Social sector organisations have joined forces to support an Indigenous Voice to Parliament.
The Allies for Uluru Coalition, representing 144 organisations – including Our Community – and thousands more individuals nationwide, urged other groups to join the alliance backing the Yes campaign in the referendum to change the constitution.
Their call came just a week after the formal campaign launch in Adelaide, which was led by First Nations groups and addressed by Prime Minister Anthony Albanese.
Representatives of The Fred Hollows Foundation, Oxfam Australia, ACOSS, ANTAR and other social sector CEOs and activists laid out strategies for allies supporting the constitutional change.
In short? Take the high ground, keep it simple, and spread the word.
There was no shortage of passionate sector advocates at the February 28 launch at the Koorie History Trust on Wurundjeri Woi-wurrung land in Naarm, Melbourne, but perhaps the most inspiring words came from Wiradjuri leader Roy Ah-See.
He told the story of his difficult path from disadvantaged boy, raised by a single mum, who ended up in jail as a young man, to successful man at the highest level.
Ah-See is now a respected First Nations elder who has addressed the United Nations, advised former prime minister Malcolm Turnbull, headed the NSW Aboriginal Land Council, led major Indigenous businesses and worked to help youth.
He said the path to constitutional change would also be a trial, and as one who has faced down troubles many times, he said the campaign “is going to get rough the closer we get”.
He warned sector leaders that the “no” campaign would be able to spoil the referendum push by targeting specific regions and groups, while the “yes” vote would “need to win everywhere at once”.
But he said the Uluru Statement from the Heart was “the lighthouse” which represented the “collective wisdom of our people” and that anyone unsure about the true desires of Australia’s First Nations peoples should look to that document.
He said that in the face of attempts to confuse the issue, Australians had a simple choice: “You only have to say yes or no!”
Urging people to campaign for a “yes” vote, he stressed that Indigenous leaders were ready to speak up and explain why the Voice was needed.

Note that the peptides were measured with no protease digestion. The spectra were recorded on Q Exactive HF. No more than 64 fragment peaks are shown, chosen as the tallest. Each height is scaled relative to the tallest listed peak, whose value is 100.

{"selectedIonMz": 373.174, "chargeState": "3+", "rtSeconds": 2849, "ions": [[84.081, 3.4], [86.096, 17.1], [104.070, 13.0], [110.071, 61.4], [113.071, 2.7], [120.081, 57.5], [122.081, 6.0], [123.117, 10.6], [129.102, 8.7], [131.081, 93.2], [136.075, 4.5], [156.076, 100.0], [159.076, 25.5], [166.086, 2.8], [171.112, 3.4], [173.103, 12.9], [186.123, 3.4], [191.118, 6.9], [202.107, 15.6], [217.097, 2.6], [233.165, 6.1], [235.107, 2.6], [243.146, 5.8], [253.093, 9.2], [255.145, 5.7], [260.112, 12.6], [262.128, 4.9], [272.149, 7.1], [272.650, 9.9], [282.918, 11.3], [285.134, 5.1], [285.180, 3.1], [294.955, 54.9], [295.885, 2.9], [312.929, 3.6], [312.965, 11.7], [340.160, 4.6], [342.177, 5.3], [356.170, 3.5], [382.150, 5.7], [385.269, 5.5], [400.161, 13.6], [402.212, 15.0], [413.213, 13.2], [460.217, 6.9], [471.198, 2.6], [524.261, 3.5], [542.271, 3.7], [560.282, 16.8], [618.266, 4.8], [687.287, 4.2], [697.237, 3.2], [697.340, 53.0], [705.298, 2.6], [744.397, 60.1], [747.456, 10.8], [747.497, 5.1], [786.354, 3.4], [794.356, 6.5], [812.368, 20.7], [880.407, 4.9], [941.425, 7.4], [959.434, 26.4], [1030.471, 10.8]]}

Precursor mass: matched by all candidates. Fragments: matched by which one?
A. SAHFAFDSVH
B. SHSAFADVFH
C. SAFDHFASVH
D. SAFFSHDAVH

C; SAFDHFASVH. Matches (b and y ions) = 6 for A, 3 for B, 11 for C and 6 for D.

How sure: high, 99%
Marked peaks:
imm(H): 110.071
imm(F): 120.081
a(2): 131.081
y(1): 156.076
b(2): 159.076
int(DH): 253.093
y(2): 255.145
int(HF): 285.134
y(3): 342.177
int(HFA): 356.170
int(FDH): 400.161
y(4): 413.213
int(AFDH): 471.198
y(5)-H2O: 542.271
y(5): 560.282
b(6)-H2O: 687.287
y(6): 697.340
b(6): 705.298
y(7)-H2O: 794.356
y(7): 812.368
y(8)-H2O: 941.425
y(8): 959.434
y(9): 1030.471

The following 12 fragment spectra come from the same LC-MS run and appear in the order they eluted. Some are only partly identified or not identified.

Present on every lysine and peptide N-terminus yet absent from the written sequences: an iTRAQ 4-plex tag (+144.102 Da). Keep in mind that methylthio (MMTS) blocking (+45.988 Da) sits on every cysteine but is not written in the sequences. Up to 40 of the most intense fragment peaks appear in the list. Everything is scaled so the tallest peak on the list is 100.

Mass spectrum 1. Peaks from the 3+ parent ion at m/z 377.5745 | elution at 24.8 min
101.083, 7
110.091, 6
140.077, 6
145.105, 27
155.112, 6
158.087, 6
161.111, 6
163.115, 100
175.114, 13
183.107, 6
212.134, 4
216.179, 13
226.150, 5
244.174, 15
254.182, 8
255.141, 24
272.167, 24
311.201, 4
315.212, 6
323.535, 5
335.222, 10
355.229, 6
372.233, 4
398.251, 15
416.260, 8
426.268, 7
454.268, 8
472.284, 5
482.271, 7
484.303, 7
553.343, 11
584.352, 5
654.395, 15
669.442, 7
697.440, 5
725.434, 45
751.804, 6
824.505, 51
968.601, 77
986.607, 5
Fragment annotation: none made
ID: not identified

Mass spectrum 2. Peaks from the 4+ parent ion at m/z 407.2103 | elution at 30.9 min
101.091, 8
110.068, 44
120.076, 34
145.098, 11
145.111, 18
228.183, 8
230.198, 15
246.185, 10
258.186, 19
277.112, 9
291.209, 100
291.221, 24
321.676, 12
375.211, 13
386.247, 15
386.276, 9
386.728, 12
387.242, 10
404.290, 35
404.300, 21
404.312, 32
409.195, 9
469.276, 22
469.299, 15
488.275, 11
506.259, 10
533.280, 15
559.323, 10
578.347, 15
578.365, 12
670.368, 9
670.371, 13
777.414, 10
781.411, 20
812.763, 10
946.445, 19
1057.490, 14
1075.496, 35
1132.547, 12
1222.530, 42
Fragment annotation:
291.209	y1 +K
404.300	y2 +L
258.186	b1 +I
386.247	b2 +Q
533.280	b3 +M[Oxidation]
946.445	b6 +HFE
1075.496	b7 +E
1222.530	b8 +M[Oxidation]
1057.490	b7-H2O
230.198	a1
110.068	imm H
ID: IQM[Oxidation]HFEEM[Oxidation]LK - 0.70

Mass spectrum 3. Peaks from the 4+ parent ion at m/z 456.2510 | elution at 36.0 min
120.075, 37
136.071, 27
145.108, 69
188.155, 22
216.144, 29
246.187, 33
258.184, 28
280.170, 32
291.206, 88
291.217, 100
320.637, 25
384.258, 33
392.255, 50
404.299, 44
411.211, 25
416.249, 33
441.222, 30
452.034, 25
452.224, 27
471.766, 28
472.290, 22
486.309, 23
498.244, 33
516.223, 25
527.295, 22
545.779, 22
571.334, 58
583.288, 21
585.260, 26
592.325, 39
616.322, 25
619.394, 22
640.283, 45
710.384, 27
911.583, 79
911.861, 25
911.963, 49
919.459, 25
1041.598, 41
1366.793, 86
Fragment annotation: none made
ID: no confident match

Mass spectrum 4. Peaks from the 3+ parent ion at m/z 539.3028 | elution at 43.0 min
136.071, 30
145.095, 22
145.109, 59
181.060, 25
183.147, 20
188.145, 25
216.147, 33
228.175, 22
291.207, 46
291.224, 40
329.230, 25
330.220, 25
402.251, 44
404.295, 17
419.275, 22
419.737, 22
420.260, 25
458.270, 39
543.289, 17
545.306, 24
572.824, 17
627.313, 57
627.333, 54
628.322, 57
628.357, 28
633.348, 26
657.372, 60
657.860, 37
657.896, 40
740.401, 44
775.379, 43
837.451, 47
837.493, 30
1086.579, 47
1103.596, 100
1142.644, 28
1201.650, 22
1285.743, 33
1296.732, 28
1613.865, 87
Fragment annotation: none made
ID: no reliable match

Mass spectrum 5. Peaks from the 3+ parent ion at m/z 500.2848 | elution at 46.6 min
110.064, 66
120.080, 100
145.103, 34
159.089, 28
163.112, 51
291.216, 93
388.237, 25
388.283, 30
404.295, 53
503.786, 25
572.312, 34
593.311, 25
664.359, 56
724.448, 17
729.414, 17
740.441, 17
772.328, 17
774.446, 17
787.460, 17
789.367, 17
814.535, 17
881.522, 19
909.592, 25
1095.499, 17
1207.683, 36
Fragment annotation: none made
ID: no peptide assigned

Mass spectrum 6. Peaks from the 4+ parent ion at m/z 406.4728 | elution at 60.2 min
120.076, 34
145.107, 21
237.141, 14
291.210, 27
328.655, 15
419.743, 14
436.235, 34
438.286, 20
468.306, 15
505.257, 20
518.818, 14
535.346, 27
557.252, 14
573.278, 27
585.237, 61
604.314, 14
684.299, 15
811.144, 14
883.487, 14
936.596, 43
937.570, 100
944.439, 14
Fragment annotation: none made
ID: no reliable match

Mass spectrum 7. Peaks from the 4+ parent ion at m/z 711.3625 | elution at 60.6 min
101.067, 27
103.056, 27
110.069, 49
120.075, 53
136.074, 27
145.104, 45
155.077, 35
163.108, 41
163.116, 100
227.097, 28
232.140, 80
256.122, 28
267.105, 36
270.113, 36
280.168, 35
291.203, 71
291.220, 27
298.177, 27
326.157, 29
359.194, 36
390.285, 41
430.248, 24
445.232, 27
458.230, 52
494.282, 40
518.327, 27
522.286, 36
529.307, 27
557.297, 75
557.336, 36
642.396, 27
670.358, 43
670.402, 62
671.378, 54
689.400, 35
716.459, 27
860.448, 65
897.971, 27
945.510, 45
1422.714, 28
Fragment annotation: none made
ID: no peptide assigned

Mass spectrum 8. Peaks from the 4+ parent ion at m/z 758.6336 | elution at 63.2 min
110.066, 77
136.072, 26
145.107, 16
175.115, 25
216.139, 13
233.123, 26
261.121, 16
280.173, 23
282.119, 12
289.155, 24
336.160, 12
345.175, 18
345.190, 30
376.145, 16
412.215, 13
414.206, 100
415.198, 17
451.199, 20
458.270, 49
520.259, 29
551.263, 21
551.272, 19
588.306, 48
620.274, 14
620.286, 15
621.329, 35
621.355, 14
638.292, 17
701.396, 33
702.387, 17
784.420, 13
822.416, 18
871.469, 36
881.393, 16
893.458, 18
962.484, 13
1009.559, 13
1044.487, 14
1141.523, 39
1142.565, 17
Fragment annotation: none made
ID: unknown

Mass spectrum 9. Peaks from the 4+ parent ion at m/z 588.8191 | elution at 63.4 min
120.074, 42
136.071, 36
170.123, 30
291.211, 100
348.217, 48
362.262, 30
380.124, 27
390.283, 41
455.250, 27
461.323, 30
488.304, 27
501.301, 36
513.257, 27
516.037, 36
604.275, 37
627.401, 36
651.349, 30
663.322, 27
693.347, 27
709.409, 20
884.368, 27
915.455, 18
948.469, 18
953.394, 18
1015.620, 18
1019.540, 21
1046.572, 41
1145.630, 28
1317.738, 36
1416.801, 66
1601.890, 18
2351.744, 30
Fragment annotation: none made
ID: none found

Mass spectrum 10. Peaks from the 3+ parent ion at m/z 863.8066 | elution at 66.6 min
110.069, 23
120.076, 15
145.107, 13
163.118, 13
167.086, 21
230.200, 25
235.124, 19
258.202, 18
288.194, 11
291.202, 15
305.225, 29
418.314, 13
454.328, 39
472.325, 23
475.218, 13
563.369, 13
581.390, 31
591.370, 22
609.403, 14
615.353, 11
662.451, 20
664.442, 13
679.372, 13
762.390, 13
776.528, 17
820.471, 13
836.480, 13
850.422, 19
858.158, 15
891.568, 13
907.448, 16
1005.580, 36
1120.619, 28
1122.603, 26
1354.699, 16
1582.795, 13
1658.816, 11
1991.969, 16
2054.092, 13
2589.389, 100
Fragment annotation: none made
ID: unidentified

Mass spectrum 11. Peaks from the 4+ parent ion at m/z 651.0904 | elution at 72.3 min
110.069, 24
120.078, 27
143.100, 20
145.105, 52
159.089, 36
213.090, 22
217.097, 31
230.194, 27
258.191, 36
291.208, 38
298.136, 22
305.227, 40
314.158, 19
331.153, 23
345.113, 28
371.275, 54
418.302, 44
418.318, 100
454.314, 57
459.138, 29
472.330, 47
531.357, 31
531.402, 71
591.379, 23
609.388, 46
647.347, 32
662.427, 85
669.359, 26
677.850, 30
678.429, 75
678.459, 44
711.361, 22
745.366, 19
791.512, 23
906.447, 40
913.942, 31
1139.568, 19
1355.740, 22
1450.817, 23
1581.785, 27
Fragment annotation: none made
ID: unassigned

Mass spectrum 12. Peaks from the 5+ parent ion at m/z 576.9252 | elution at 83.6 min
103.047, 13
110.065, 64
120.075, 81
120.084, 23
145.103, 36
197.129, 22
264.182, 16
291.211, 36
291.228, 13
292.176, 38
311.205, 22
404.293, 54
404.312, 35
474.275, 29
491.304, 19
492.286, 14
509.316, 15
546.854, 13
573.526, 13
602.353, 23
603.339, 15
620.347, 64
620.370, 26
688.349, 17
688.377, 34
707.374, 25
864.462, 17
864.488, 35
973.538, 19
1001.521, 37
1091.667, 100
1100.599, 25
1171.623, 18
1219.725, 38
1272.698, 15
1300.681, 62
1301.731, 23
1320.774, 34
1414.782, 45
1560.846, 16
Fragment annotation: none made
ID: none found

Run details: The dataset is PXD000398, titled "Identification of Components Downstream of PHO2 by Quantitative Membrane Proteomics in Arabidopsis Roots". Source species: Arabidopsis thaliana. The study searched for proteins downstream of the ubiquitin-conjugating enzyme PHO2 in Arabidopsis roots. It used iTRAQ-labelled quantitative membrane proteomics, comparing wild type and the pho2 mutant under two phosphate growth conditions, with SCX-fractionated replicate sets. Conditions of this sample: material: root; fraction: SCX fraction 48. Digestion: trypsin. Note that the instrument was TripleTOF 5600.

“Invite us to forums, we’re happy to engage,” he said.
The Allies for Uluru Coalition committed itself to sharing resources and information, coordinating action, and building a groundswell of public support.
Fred Hollows Foundation CEO Ian Wishart said a Voice to Parliament was “not just the right thing to do, it’s the smart thing to do.”
Oxfam chief executive Lyn Morgain said her organisation had a proud 50-year history as an ally of First Nations groups and a “yes” vote would “help us as a nation to take steps towards delivering a better future for the First Peoples of Australia.”
ACOSS CEO Cassandra Goldie said the recognition was “long overdue”.
“We will be proudly working to mobilise our members across Australia to vote ‘yes’.”
ANTAR national director Paul Wright said the First Nations advocacy body recognised a “once in a generation opportunity” and saw the referendum as a step towards a better country.
“ANTAR stands with the many First Nations peoples and our fellow civil society partners in calling for the full implementation of the Uluru Statement from the Heart.”
Members of ICDA’s advisory arm, the Community Directors Council, last month predicted the Voice to Parliament would be a top issue for not-for-profits in 2023.
Council member Jahna Cedar, an Indigenous business leader, summed up the views of others when she said groups should consider the referendum a priority, in keeping with “the role we play as champions and allies for Aboriginal and Torres Strait Islander people”.
She suggested sympathetic groups should “walk shoulder to shoulder with our First Nations people, without trying to lead the conversation. It needs to be an inclusive dialogue.”
Charities regulator’s guidance on Voice campaigns
The Australian Charities and Not-for-profits Commission (ACNC) says charities are within their rights to campaign for their preferred result in the coming referendum.
ACNC commissioner Sue Woodward said groups could make a valuable contribution to the debate and advocating wouldn’t breach guidelines if a charity were able to “demonstrate how it believes its advocacy furthers its charitable purpose”.
A message of support for either “yes” or “no”, such as in an email signature block, wouldn’t jeopardise a charity’s registration, she said.
The clarification in support of advocates is a stark contrast to the push against advocacy during the Morrison government’s tenure.
Our Community managing director Denis Moriarty commended the Commissioner for "being on the front foot and releasing guidelines on this important issue".